Musicale Indpendante in 1910, brought the composer from relative obscurity to the focus of
the Parisian elite avant-garde, the New French School of Faur, Debussy and Ravel.
This change in direction is important to highlight. Satie revelled in his stardom, becoming
more eccentric, critiquing society on a rather more fundamental level. He moved towards
extreme nihilistic experiments in the humorous piano suites (1913-1917) and Musique
dAmeublement (1920) as well as becoming the father figure to Poulenc and Les Six (1920).6
The latter group treated Satie as their precursory Prince of Musicians.7 Saties
eccentricities, caught up in 1920s modernism, swiftly became associated with Dadaism. It
may have been in this context that the American composer John Cage discovered Saties
musical eccentricities in late 1940s New York.8 Under Cages influence, the French
composers eccentricities would become part of the New Schools response to Darmstadts
6 Davis (2007), 81-106.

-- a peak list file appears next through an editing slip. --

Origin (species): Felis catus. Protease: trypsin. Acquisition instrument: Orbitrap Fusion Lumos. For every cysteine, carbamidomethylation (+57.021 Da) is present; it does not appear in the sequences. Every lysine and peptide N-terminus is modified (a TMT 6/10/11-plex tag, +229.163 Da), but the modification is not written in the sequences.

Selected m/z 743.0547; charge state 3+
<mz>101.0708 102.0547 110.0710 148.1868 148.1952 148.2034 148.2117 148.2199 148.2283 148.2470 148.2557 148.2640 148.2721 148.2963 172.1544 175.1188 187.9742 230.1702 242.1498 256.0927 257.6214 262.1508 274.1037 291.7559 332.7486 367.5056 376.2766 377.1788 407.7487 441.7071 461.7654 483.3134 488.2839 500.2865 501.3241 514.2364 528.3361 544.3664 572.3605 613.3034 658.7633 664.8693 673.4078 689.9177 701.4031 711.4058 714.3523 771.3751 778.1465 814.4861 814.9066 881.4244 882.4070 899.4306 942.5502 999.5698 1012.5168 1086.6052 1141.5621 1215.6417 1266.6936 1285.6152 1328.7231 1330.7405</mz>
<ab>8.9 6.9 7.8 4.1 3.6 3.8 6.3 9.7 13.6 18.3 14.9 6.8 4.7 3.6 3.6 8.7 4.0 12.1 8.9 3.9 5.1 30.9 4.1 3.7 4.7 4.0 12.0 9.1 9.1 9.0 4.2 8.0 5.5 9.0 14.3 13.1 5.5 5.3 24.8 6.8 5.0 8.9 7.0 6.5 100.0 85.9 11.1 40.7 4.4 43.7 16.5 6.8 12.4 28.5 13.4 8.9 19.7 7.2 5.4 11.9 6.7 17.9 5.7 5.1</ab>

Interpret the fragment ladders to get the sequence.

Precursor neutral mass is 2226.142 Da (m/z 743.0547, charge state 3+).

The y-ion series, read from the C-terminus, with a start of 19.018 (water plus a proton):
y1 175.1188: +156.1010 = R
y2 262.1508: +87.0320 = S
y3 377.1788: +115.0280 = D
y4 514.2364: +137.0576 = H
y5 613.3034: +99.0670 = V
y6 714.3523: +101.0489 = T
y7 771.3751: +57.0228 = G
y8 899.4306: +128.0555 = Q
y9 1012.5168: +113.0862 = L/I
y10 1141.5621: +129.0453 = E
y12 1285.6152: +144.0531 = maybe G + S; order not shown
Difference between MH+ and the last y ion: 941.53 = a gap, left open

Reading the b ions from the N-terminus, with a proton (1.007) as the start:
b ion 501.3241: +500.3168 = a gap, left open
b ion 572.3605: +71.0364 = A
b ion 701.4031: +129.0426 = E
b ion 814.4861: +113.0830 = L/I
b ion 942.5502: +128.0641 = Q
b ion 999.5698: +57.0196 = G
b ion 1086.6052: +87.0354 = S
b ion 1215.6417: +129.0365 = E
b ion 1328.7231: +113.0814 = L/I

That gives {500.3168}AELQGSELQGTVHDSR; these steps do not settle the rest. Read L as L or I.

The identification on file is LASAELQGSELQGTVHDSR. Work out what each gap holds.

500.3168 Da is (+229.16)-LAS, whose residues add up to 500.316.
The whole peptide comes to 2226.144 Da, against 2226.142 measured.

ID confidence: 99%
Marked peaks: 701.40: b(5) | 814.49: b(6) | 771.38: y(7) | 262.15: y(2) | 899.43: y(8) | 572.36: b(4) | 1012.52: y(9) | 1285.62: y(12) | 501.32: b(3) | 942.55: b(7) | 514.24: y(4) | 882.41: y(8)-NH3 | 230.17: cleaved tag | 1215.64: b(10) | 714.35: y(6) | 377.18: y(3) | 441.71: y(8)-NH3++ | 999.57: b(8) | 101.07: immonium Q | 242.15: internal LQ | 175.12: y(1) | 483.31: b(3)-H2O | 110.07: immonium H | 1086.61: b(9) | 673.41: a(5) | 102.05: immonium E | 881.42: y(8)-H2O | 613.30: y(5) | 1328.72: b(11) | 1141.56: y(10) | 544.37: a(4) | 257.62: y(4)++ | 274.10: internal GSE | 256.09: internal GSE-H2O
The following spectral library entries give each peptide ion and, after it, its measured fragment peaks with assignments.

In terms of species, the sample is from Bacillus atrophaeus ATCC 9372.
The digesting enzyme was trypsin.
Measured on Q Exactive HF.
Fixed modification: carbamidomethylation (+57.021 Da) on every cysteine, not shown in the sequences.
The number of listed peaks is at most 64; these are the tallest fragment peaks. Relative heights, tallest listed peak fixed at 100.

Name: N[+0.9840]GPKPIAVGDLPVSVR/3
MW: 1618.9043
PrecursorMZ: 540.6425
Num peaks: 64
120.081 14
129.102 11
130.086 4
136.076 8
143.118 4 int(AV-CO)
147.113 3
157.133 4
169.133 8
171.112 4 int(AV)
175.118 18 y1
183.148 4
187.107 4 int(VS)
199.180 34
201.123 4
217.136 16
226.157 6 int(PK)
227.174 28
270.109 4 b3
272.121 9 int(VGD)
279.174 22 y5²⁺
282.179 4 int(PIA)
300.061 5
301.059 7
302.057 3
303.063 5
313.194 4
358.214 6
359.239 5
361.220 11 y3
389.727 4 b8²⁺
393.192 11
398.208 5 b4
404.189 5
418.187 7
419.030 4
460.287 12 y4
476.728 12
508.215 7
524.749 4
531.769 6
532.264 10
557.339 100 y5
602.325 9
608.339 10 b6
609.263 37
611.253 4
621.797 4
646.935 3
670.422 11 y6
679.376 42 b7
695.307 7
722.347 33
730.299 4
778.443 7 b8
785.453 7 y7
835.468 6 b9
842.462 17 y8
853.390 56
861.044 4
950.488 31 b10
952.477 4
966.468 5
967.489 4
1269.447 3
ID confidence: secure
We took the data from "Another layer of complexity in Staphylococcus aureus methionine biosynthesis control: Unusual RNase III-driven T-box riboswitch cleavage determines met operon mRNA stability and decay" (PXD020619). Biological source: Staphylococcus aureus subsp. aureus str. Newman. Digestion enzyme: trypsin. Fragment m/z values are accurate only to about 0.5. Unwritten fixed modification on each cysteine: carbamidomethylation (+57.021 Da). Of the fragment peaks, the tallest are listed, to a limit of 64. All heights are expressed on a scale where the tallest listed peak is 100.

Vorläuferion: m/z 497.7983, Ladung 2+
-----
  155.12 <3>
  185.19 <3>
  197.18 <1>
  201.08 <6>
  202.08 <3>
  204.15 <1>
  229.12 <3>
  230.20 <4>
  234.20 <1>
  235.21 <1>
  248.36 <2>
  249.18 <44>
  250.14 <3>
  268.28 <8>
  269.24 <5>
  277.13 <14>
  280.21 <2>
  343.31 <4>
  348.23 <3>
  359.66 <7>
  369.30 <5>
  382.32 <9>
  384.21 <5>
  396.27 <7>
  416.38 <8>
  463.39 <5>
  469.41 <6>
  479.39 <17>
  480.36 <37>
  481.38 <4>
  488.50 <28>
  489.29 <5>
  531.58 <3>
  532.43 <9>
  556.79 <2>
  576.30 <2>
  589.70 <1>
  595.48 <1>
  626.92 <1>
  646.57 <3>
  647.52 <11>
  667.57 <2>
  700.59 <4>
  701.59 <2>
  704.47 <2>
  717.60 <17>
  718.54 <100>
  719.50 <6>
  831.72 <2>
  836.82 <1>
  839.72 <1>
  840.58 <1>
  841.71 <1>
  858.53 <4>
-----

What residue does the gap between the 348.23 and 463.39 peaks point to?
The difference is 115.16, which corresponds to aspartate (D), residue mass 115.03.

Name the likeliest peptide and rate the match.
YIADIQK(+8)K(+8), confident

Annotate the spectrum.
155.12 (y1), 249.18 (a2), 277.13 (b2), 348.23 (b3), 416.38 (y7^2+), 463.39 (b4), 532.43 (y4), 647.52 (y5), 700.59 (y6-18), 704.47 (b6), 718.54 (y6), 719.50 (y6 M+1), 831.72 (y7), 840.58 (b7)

7 Ibid, 83.
8 Nyman (1973), 1227-1229.
Cage brought Satie to the attention of the postwar American avant-garde across the
arts and promoted his aesthetic as a powerful alternative to more hermetic modes of
modernism an antidote to the control-orientated approaches of Schoenberg, Boulez
As this thesis will investigate, Cages 1940s ideas were radically more avant-garde than Erik
Saties early experiments in the fin de sicle period.
This study owes a debt to the recent Satie scholar, Mary E. Davis, whose informative
Critical Lives biography has encouraged diverse interpretations of Erik Saties past, and
whose concise documentation of Saties youth will be referred to throughout. As this study
will discover, in the period from 1886 to 1893 there is room to re-interpret the initial ideas of
Saties early piano works. Early pieces such as the Ogives (1886), the Sarabandes (1887), the
Gymnopdies (1888) and the Trois Gnossiennes (1889-1893) were not dada-inspired. These
works have become re-contextualised over time.
Methodology and Synopsis
In order to establish the context of Saties reception by John Cage in the late 1940s the first
chapter will begin by sketching the role subjectivity played in Western art music from the
late eighteenth and early nineteenth century onwards. It will highlight the rise of both the
rational bourgeoisie and the romantic subject, before discussing the anti-subjective avant-
garde reaction of Cage and allegedly, Satie. Second, the chapter will discuss John Cages
reading of Erik Satie and promote an opposing theory, taking into account the French
composers early mysticism.
9 Davis (2007), 9.
In the second chapter, the thesis will revisit the context of fin de sicle Paris, initially